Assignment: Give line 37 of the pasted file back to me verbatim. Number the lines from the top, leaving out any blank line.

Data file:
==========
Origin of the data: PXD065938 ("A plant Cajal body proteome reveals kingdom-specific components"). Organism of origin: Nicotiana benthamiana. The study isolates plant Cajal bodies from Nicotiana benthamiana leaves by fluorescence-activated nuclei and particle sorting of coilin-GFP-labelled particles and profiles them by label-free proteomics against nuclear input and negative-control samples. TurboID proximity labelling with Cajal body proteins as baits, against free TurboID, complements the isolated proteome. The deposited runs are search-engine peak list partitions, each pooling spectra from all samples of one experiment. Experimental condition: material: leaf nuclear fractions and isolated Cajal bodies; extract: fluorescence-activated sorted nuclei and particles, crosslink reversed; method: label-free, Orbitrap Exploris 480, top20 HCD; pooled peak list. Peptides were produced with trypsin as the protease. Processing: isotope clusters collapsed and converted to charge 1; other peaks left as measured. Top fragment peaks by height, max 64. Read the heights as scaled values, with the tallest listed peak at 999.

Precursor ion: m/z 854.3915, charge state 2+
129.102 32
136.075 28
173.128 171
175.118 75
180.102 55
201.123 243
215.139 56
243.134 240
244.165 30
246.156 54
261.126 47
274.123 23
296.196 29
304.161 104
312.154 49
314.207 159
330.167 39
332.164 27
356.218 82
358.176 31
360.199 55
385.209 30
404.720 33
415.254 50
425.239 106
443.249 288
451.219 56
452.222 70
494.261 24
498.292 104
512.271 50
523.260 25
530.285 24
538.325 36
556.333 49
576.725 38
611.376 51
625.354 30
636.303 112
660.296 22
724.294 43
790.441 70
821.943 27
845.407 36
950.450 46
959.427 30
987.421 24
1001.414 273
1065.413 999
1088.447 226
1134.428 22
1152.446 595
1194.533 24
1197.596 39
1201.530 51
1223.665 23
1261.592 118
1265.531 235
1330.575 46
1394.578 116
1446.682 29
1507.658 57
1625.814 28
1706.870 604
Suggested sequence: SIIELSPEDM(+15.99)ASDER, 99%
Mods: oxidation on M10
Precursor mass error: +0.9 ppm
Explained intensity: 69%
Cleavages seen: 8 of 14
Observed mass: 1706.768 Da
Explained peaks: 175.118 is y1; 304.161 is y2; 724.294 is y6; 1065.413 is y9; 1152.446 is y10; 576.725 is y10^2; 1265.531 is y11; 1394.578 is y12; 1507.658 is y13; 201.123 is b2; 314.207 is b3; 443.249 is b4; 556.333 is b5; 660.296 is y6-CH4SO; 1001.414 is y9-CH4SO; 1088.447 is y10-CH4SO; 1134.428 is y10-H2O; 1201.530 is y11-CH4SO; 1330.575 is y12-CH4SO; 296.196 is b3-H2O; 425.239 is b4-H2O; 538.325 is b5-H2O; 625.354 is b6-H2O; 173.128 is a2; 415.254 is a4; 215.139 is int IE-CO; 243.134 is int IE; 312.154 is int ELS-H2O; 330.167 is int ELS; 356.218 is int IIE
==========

556.333 49